I'd also like to add that I did these in a rush, three sessions, forcing myself on late at night, working till 4 am after a day doing other things. This is not often the best idea, not for performance grade material. I am also trying to be slow and deliberate, trying to make each note stand out clearly and distinctly for the clear demonstration, when in a performance the music should flow, and the result is often an unatural stiffness, small hesitations. I was also, or became, dead tired, and physically stiff. I remember one session wondering why I seemed to be playing so slow, couldn't get the bounce into it, then realizing it was 4 am and I was dead on my feet. I actually did our sessions, not three, but I was so tired I turned off the wrong microphone switch and the next morning found I had a session with no sound. Too bad, because it was a good session. Initially, I just made it up as I went, but then the playing seemed unsure, unconfident and a bit weak. So I began using a song in my head, or a definite progression, so I wasn't continually wondering what to do. I can improvise easily, but I need some stucture to follow, at least a key, a chord progression, a melody to follow. This produced much better results.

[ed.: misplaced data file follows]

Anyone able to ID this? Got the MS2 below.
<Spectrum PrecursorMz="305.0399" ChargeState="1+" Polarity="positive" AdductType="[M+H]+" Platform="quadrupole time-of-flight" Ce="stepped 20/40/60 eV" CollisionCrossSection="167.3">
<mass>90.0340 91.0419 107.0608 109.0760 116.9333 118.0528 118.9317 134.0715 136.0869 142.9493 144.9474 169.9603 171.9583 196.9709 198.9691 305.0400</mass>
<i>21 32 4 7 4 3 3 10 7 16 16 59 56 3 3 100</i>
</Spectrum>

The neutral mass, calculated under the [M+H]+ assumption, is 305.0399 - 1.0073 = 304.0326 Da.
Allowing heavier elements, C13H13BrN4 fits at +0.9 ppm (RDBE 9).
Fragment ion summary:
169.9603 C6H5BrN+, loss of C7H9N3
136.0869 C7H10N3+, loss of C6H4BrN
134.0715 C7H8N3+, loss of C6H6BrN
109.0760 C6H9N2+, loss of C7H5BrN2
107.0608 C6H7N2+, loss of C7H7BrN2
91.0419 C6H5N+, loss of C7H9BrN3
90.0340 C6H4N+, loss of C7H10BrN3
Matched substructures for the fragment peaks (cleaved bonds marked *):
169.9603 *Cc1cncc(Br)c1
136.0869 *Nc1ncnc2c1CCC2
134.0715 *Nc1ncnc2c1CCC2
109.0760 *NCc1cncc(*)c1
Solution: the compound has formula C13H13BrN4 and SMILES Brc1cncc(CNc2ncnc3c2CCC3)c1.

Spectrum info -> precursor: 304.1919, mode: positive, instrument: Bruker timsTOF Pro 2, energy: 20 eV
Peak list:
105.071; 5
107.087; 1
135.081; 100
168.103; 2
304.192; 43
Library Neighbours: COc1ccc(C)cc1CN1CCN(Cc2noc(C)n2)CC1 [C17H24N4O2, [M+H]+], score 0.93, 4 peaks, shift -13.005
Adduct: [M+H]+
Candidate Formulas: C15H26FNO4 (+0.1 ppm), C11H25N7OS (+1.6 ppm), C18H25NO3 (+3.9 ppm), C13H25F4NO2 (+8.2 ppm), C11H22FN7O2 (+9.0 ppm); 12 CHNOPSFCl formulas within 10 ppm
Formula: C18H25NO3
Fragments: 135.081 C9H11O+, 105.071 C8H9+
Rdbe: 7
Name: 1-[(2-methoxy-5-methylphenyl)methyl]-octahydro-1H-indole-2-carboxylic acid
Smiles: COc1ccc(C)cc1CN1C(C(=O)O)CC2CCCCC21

So this series is in no way a complete demonstration of what the electric hammered dulcimer is capable of, or even what I am capable of doing with it. Even this short and very incomplete demonstration adds up to a lot of minutes, as video time is measured. Every relatively short minute of example really is just one variation of many I use with a single song, and one song among many with a similar rhythmic style, one specific beat and rhythmic composition among many within a general rhythmic style. Imagine trying to demonstrate all the potential sounds and styles of even rhythm guitar in so short a time. Realistically, I am only brushing the surface. I am simply giving people a clear demonstration of the sound of the dulcimer itself within those limits. And give others who might be interested in using the instrument a small but clear view of the part of the audio palette it contains, a taste of the potential in the instrument. I think I succeeded in that. Like a guitar, you start to recognise some distinctive sounds that belong to the dulcimer, its unique attributes, surfacing within all the examples, while seeing that I am just getting started showing you what I can do with it. I have only begun to explore it potential myself, even after over thirty years. Though I pioneered a new world and have covered a lot of ground, I know there is a whole universe beyond the boundries of what I have managed to do in my time.